The world of medicinal plants is vast, the existing major herbal medicine systems in the world – Ayurveda and Traditional Chinese Medicine make mention of a small fraction of potential cancer healing properties of this vast database of plants available on this planet.
During the course of my research for my book – Natural Solutions for Cancer, I analyzed the scientific evidence of the major plants (44 in number) used in Ayurveda for treating cancer. Another 14 plants mentioned in the TCM systems were also analyzed.
This analysis shows that:
Most of the scientific evidence in support of the cancer healing properties of these plants is restricted to laboratory and animal trials.
Plants whose cancer healing properties have been found to be potentially useful have been converted into modern medical drugs.
Vinca (Catharanthus roseus or Vinca rosea, the Madagascar periwinkle) is one of the earliest sources of vinca alkaloids, vinblastine and vincristine. These molecules are used in chemotherapy. Semisynthetic derivatives of these alkaloids have since been developed.
Another class of anticancer drugs, the podophyllotoxins, was isolated from the resin of Podophyllum peltatum. Clinical use of this class of medicines has since been suspended. This molecule was observed to have severe side effects. Semisynthetic derivatives have also been developed.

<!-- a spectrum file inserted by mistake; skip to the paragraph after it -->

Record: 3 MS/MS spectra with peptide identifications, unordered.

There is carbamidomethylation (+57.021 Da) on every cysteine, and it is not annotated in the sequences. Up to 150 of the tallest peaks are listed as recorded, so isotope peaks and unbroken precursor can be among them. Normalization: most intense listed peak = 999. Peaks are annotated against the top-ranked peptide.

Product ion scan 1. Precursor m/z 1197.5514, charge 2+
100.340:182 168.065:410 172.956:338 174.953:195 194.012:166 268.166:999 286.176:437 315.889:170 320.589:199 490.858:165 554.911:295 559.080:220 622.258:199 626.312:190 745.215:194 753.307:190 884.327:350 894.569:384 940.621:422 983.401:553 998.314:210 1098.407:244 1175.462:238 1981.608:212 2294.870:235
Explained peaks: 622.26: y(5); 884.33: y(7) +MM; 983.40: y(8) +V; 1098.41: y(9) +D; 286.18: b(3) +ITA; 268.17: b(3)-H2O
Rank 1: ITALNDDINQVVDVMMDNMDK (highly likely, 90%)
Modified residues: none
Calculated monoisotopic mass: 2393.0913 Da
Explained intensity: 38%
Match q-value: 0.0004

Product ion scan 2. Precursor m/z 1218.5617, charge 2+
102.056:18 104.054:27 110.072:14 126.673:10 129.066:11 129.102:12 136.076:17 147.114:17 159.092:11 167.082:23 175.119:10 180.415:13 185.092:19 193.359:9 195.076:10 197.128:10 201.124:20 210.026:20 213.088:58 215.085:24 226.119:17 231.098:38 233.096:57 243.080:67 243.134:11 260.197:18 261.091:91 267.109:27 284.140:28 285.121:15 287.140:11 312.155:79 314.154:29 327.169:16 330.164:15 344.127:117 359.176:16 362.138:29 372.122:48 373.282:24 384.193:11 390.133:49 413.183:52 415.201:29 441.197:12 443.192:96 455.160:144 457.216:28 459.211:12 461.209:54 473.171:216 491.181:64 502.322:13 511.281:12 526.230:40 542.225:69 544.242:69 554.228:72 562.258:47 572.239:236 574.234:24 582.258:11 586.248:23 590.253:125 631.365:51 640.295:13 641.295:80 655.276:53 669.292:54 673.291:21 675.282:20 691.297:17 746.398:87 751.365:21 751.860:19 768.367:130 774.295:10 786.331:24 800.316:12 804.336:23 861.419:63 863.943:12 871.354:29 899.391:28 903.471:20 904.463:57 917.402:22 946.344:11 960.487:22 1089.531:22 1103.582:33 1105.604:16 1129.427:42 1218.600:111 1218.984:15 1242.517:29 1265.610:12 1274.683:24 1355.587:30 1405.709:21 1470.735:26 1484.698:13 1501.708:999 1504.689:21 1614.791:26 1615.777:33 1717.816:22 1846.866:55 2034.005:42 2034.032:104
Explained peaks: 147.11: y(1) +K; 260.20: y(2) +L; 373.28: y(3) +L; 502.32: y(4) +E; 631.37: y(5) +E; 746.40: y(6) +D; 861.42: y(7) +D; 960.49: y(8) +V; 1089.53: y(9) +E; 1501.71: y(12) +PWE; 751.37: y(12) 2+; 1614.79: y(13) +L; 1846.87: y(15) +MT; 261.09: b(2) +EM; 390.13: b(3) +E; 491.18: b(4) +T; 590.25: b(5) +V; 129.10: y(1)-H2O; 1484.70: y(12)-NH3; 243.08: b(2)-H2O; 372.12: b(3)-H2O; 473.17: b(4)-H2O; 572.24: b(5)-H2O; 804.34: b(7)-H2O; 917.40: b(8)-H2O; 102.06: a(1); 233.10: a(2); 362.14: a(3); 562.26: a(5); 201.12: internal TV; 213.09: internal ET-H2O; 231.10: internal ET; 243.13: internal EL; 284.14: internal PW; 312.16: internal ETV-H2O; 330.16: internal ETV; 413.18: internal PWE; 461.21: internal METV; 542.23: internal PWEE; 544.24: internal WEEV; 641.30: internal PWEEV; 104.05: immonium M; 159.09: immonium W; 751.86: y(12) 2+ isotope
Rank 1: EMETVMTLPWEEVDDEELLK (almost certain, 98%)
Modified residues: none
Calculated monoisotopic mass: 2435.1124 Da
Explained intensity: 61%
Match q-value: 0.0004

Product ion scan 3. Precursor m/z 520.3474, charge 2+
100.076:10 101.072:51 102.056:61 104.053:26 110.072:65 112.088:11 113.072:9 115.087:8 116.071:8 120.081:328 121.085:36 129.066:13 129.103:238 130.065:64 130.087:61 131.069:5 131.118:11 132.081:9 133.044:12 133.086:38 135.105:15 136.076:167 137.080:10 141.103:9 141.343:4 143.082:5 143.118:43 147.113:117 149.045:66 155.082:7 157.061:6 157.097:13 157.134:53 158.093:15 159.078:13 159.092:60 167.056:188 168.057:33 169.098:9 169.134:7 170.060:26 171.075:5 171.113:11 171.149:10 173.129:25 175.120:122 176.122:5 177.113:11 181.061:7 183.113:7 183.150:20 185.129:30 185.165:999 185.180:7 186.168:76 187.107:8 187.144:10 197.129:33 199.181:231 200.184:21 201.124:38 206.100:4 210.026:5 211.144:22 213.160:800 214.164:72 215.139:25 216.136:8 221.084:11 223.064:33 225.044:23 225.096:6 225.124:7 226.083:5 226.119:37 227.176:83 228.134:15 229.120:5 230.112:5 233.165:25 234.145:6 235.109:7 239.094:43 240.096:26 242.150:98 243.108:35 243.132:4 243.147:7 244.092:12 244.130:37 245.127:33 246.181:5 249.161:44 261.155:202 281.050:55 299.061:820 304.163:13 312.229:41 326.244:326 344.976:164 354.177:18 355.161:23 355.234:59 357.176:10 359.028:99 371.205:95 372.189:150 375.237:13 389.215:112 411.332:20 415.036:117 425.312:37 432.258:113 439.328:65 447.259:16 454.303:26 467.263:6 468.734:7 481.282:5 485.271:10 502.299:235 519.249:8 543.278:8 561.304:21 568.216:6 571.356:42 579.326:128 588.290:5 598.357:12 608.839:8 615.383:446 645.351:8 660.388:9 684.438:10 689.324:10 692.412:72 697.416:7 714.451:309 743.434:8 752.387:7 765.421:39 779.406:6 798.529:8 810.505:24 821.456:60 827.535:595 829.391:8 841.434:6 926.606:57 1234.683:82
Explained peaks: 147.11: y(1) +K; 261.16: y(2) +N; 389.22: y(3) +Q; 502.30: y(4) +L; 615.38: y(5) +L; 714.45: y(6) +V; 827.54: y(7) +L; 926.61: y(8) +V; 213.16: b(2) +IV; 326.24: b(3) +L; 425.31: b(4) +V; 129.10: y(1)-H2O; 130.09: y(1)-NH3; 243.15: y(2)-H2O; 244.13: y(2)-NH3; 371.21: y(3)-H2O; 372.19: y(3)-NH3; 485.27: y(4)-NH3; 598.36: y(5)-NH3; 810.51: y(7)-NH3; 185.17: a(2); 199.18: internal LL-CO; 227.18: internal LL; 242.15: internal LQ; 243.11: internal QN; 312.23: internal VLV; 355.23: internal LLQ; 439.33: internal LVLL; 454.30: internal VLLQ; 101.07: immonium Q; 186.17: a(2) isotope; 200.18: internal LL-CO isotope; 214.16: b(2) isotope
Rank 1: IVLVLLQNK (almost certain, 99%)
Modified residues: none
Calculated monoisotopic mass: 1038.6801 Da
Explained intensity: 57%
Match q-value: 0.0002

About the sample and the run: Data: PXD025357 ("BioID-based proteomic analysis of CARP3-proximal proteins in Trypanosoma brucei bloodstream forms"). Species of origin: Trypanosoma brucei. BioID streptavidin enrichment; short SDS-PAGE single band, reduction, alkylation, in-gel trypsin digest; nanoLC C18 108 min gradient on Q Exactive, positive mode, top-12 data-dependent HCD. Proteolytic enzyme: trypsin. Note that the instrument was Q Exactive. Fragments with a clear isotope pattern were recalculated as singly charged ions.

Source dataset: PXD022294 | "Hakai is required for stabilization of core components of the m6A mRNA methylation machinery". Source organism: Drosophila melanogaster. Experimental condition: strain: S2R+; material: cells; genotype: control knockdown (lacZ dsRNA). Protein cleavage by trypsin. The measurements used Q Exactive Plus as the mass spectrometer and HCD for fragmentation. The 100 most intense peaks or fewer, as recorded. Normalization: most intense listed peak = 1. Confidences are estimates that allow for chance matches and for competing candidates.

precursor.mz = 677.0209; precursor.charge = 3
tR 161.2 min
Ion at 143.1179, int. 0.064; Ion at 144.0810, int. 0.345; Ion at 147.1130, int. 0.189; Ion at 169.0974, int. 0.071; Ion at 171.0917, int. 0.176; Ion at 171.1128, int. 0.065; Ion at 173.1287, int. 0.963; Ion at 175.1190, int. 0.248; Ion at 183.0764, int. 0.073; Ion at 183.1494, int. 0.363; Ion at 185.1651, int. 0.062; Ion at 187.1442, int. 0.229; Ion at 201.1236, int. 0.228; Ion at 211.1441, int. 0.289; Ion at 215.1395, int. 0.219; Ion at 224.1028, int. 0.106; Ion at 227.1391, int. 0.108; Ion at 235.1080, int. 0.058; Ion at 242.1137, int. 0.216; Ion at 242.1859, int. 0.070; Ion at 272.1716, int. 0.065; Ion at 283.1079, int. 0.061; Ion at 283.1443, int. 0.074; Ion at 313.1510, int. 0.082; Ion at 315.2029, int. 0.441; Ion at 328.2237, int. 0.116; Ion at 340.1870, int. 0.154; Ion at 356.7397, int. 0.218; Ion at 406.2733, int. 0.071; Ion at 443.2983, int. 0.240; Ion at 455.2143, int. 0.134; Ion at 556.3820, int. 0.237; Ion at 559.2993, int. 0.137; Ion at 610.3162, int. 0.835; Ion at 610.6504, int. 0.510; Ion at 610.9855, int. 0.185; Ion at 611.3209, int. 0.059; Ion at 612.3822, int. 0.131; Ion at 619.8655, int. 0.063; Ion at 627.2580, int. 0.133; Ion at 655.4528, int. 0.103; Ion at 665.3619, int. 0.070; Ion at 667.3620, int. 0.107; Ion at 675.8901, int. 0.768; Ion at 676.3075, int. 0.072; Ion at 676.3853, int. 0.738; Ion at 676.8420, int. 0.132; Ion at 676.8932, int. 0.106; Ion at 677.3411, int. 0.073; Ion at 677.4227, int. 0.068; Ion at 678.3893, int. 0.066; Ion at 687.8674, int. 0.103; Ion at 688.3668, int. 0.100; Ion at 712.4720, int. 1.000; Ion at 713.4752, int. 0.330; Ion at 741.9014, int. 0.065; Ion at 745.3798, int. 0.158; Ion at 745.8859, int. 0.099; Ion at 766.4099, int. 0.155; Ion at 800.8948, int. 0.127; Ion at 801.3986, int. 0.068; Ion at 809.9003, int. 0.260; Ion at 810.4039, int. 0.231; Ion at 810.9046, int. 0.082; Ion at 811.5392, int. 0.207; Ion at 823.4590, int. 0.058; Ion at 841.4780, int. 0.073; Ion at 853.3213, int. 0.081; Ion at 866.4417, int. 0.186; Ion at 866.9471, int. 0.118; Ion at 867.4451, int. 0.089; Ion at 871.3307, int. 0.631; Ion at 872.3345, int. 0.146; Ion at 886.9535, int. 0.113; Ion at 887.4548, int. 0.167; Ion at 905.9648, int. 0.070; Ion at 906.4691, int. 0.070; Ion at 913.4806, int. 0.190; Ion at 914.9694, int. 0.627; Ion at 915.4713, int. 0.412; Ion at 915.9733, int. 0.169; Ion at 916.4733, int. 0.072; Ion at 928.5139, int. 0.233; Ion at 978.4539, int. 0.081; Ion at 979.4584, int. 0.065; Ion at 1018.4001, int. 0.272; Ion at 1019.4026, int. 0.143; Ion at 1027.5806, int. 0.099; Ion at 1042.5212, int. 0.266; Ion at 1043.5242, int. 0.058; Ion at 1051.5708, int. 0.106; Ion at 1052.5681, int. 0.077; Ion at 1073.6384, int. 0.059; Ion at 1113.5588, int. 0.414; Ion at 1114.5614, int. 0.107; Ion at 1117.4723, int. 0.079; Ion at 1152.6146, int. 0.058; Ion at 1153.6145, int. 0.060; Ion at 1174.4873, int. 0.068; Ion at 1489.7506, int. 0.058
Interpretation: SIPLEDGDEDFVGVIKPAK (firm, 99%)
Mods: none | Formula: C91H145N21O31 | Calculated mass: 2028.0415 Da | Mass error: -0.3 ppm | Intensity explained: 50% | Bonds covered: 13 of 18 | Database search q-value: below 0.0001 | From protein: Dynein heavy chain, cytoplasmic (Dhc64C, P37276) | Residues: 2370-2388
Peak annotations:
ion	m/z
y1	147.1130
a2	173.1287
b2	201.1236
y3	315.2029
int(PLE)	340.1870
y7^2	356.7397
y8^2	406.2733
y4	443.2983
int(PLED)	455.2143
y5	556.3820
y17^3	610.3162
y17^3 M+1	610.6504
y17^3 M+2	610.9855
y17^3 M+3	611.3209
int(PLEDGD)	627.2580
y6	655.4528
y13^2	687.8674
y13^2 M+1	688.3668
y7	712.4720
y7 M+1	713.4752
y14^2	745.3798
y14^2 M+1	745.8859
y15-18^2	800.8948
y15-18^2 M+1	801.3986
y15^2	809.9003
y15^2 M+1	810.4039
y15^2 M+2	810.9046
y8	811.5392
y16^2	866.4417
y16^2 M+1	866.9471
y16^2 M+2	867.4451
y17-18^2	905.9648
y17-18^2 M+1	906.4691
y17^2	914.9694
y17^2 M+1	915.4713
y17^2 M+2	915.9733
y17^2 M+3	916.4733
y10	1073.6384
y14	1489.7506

Camptotheca acuminata, Ophiorrhiza pumila syn Mapia foetida are a source of colorectal cancer drugs. Semisynthetic analogs of this medicine have also been prepared. Taxanes derived from Yew trees (Taxus bacata) are used to manufacture taxanes (e.g., paclitaxel, docetaxel), which are used in chemotherapy.
The process of study and analysis of medicinal properties from plants is ongoing and scores of scientists are engaged in the quest of identifying new molecules that will help heal various types of cancer.
Ancient herbal medicine systems, however, have a different approach to healing which is fundamentally at variance to that applied in modern medicine. These systems believe in the synergistic action of multiple herbal combinations.
Unfortunately, these combinations have rarely been tested in human clinical trials and most of the evidence in support of their medicinal properties is often anecdotal.
Let me provide some supporting references
Hartwell, J.L. (1969) Plants used against cancer. A survey. Lloydia, 32, 78–107; 153–205; 247–96.
Hartwell, J.L. (1970) Plants used against cancer. A survey. Lloydia, 33, 97–194; 288–392.
Hartwell, J.L. (1971) Plants used against cancer. A survey. Lloydia, 34, 103–150; 204–255; 310–361; 386–425.
Cassileth, B.R. & Deng, G. (2004). Complementary and alternative therapies for cancer. Oncologist 9(1), 80–89.